Open-border libertarianism dangerous immigration policy

Libertarianism has a lot of good ideas to offer the GOP and the nation. Open borders is not one of them. Photo: Associated Press

NEW YORK, August 13, 2013 — Libertarians who want to fling open America’s borders are, as Governor Chris Christie said, dangerous. They want to turn an esoteric intellectual argument into a dangerous policy experiment. There is no reason for anyone on the right —and that includes libertarians — to ever take a position in favor of open borders. It is a policy not compatible with a modern, democratic society.

Libertarians who advocate for that position are fighting a battle that will inevitably lose them the war for smaller government.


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There are two fronts from which libertarians approach this issue: a philosophical ideal that human liberty does not allow for borders on travel; and a financial position that most people who immigrate want to work, which means a growing economy. 

Coming to policy from a philosophical position is an intellectual game, not defensible policy.  The idea of absolute freedom of travel is appealing to purist libertarians, much as distributism is an appealing economic policy to Orthodox Catholics. But policy cannot be made by the furthest opinions of a libertarian mind, just as laws not are not made by the orthodoxy of any religion. Religion accepts absolutes; politics demands compromise. To many, libertarianism is a quasi-religion.

On the issue of economics, open-border libertarians are just plain wrong.

If America were to open its borders, most immigrants who come might come for work opportunities, but they would not come alone. Millions of adult parents, children, and dependent family members would follow, straining America’s already depleted medical and education infrastructure.  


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Libertarians don’t believe the government should be providing assistance and welfare, but we live in the world as it is, not as we wish it to be. There is a welfare state in America, and for the foreseeable future, it’s not going anywhere.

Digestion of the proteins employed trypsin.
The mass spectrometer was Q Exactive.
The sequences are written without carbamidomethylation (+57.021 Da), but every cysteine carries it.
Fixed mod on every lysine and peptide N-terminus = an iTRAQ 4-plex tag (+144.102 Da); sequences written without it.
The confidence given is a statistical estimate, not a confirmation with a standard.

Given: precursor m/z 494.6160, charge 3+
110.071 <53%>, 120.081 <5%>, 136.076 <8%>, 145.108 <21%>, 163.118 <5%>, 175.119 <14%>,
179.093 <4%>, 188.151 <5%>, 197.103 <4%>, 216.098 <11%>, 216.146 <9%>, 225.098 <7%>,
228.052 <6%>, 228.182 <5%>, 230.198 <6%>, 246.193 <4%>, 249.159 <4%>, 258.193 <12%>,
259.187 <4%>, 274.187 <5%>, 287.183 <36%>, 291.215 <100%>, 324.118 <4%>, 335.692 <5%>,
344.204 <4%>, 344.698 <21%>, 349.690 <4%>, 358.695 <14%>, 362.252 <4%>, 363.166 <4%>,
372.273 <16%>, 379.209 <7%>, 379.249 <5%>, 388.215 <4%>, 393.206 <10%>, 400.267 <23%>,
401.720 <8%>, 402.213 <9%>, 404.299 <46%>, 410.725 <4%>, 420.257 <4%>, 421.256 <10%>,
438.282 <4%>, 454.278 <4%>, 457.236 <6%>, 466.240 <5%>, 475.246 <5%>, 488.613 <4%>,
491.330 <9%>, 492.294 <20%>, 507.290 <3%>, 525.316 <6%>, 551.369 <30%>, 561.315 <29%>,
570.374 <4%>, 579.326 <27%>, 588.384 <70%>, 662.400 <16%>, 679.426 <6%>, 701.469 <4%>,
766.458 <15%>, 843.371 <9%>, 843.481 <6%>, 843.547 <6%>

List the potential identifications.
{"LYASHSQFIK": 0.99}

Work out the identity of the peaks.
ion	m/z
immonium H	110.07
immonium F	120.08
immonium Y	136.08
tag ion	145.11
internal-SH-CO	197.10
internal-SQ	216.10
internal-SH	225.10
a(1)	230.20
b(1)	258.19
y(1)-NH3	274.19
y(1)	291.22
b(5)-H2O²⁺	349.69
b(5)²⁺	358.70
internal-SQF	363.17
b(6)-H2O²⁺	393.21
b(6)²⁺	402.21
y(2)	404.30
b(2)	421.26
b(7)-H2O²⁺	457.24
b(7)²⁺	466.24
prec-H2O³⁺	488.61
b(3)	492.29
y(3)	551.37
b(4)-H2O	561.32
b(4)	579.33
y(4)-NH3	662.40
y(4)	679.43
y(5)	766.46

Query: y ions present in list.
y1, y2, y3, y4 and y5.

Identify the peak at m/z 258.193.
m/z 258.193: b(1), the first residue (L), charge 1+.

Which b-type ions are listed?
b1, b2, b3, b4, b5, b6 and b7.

Most immigrants who come here for economic opportunities come from poor, third-world nations. They come with generally low skill sets and very little education. Those who come illegally can’t use the social safety net, at least not all of it, so they work hard and do not depend on government. If they came legally, though, that safety net would come into full play, and with it would come the work-killing incentives. It would take generations for many immigrants to claw their way to the middle class. Until that time, millions would be dependent on the government to sustain themselves and their families.

A large, foreign underclass creates culture conflict, economic instability, and produces class envy.  Such a situation in a democracy would only lead politicians and pundits to exacerbate social strife to benefit themselves at the expensive of the free market and limited government.

Most immigrants would be coming from countries and continents that have never been part of a first-world republic. They only understand central planning and a generous welfare state, which they would vote to put in place here. More third world immigrants means more government.

Libertarians come up usually with two general responses.

People leave their home countries because of the lack of opportunity due to the heavy hand of government, so they will support more freedom in their adopted country. The same way all the Northerners from Illinois, New York, and Massachusetts emigrated to New Hampshire, North Carolina, and Virginia, turning them into freer states – oh, wait.

Culture is the most binding element in human conscious; in the collective it is almost impossible to cleanse. Just as New Yorkers who moved to North Carolina turned it into a more liberal swing state, so will the merging immigrants from the third world turn America into the same if we do not have control over our borders.

The second response libertarians make is that people should come here to work, but not to vote. 

Such was the plan in Germany when they took millions of people from the Middle East; two generations later they suffer with a mounting crisis. Those who came to work stayed and raised families but never integrated into German society. They now play a key role in German politics as politicians, using their cultural conflict for their own personal gain.

The idea that immigrant workers will not be given the right to vote, or pushed to have the ability to vote, is a pipe dream. Not in America today, where everyone that wants to be is a designated victimized group with an infinite list of demands and rights.

As long as there are politicians who can manipulate people into voting for them, the idea of a borderless nation where people can freely work but not vote is best left for fiction novels.

That’s why even Congressman Ron Paul told John Stossel that he was opposed to open borders and amnesty when he had the ability to vote on actual bills. 

The reason these ideas are dangerous is because liberals and Democrats sieze on them to build a bipartisan veneer, when in fact they have no intention to reduce limits on government. If libertarians win this battle, they will lose the war. Open-border libertarians are looking to reform the world, when they are in fact destroying it.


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Ryan James Girdusky

Ryan James Girdusky has had his work published in Human Events, DailyCaller.com, American Spectator, Townhall.com, The Christian Science Monitor and Americanthinker.com.  He is a political consultant based out of his native New York City. He has been featured on The Dr. Gina Radio Show, The Mark Skoda Show and The Edward Woodson Radio Show.

 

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